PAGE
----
Sunday, April 18, 2010

It’s Not About Me?

It’s Not About Me?

© copyright 2010 Robert J. Elder, Pastor

Third Sunday of Easter: April 18, 2010

Romans 14:7-9

We do not live to ourselves, and we do not die to ourselves.
If we live, we live to the Lord, and if we die, we die to the Lord;
so then, whether we live or whether we die, we are the Lord’s.
For to this end Christ died and lived again,
so that he might be Lord of both the dead and the living.

Three verses of scripture as the entire Bible reading for the day: this might seem odd. It might seem odd to us – in this day of the churches’ broad attachment across denominational lines to lectionary preaching – to schedule a sermon on such a very small section of a letter from the Bible, and from only one of the four passages which lectionaries offer for the day, one each from the Old Testament, Psalms, Gospels, and Letters.

Yet there have been times in the history of preaching ministry when scripture was expounded in sermons verse by verse, and even word by word. I remember worship services in my childhood during which the preacher took a whole sermon to work through one verse, or sometimes a single word in a verse.

While today’s Epistle (or Letter) reading is comprised of only 3 verses, it contains what some teachers of preaching have called “verbal hand grenades, ” words so high in their impact value that if we hear them right, they might just stop us in our tracks by their concussive effect.

One such explosive handful of words is here in Romans 14:7, the very first verse of our short reading, indeed, the very first phrase of the very first verse:

We do not live to ourselves

Think about these six words for a moment (only five words in Paul’s Greek).

In a world where there are hundreds of automobile brands and styles to choose from – not to mention the number of brands of tires or fuels for them; hundreds of breakfast cereals; dozens upon dozens of pain killers in pill form, gel caps, liquid, or tablet; walls filled with televisions of every conceivable type in every discount store ... you can add to this list ... couldn’t it more accurately be said that “we live almost entirely to ourselves” and our own personal choices about everything from underwear to frozen foods? Hasn’t personal choice become something of an idol of our age? And of course, even dying has about it aspects of personal choice. “What would father have wanted?” families ask themselves when choosing cremation or in-ground burial, pine box or enameled casket, simple grave or extravagant tomb ... as if, even after death, loved ones might be thought to continue to worship at the feet of the idol of personal choice in all matters. “You should be able to have the bridesmaids stand where you want them, it’s your wedding,” says the maid of honor in the middle of the pastor’s harried attempts to organize the choreography of wedding attendants at the rehearsal. “I have told the worship committee several times that all the flowers in the church should be no taller than 24 inches, and still nothing has been done about it!” says the liturgical critic, fully expecting that his word should result in instant action to satisfy his solitary, and hopelessly futile demand.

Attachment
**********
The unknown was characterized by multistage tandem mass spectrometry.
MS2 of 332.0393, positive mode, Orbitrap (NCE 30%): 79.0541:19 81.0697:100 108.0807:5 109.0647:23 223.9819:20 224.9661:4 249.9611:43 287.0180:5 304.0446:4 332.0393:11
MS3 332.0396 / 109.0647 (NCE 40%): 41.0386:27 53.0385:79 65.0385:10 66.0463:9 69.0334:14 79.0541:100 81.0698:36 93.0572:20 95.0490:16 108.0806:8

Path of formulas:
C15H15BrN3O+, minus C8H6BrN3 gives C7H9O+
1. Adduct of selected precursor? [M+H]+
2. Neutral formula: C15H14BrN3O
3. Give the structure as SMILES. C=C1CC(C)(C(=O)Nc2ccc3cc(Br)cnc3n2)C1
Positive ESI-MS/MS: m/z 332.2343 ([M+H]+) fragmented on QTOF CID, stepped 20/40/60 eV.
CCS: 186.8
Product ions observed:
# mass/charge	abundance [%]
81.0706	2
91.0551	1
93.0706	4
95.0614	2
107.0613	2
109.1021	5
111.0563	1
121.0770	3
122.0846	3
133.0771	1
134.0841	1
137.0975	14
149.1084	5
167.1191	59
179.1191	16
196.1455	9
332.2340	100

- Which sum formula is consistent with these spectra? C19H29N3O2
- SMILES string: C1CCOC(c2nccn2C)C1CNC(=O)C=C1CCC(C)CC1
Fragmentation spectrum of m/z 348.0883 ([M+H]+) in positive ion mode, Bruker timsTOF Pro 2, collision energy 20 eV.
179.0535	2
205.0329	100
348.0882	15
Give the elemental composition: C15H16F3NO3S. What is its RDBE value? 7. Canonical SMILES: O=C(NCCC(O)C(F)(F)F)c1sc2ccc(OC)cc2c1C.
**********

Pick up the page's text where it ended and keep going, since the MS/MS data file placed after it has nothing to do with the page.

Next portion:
“We do not live to ourselves.” In order to see how radical Paul’s simple words are in our culture today, stand them alongside common – and popular – cultural fascinations such as, for instance, so-called “reality” shows. I am no expert on these shows, I have tuned in to some a few times but confess they are not my cup of tea. Yet I am clearly in the minority in this. The genre includes shows like – and I’ll see if I can do this in one breath – “Survivor,” “The Amazing Race,” “American Idol,” “America’s Next Top Model,” Donald Trump’s “The Apprentice,” “The Bachelor,” “Wife Swap,” “Laguna Beach,” “The Biggest Loser,” “Extreme Makeover,” “Beauty and the Geek,” and my favorite name, because of its sheer presumption: MTV’s “The Real World.” There are lots more, these are just some I have heard of or read about. A quick internet search yields over 300 such shows when each season of each one is counted separately. They just keep multiplying, and there can only be one reason, it is because people tune in by the millions to watch them.